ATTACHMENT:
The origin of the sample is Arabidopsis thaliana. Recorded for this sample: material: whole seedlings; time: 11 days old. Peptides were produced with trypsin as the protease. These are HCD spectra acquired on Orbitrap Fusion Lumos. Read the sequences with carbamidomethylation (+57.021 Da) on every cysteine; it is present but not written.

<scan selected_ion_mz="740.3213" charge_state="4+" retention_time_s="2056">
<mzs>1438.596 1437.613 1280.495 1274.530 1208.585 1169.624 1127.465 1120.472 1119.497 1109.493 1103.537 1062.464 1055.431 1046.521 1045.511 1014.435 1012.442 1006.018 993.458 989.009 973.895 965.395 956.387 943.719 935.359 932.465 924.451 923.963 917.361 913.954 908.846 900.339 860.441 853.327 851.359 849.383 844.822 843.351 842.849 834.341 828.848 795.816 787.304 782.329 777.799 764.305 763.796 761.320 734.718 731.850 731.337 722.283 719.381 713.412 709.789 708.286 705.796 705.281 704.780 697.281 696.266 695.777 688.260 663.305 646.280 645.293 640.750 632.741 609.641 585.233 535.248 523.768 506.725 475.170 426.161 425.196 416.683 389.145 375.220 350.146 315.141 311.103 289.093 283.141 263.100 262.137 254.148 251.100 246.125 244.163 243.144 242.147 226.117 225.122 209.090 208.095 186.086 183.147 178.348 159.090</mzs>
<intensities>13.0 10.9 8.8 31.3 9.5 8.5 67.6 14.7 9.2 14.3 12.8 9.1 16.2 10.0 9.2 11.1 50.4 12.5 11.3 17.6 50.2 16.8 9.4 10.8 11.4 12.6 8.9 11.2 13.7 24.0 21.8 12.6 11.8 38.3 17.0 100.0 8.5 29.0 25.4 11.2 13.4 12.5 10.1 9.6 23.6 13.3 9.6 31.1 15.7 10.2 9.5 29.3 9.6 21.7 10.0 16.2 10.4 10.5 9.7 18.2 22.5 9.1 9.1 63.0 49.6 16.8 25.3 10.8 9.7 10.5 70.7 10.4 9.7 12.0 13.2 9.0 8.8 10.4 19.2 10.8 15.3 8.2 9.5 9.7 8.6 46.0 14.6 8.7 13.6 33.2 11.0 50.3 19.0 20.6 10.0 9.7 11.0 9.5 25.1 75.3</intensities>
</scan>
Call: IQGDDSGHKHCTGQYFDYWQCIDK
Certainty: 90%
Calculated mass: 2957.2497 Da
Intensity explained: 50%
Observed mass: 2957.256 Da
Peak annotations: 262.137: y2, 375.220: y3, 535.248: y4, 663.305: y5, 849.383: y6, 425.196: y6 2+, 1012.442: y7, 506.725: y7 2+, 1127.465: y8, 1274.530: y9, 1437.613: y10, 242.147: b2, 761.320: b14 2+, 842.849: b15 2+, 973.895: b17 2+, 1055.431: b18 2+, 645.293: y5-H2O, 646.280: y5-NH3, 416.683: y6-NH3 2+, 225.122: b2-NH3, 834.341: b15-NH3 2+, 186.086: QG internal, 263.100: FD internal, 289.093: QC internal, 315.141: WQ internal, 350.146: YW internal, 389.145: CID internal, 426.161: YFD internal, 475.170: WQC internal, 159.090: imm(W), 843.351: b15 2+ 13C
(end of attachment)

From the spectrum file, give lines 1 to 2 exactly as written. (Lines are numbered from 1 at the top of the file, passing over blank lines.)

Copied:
The origin of the sample is Arabidopsis thaliana. Recorded for this sample: material: whole seedlings; time: 11 days old. Peptides were produced with trypsin as the protease. These are HCD spectra acquired on Orbitrap Fusion Lumos. Read the sequences with carbamidomethylation (+57.021 Da) on every cysteine; it is present but not written.

<scan selected_ion_mz="740.3213" charge_state="4+" retention_time_s="2056">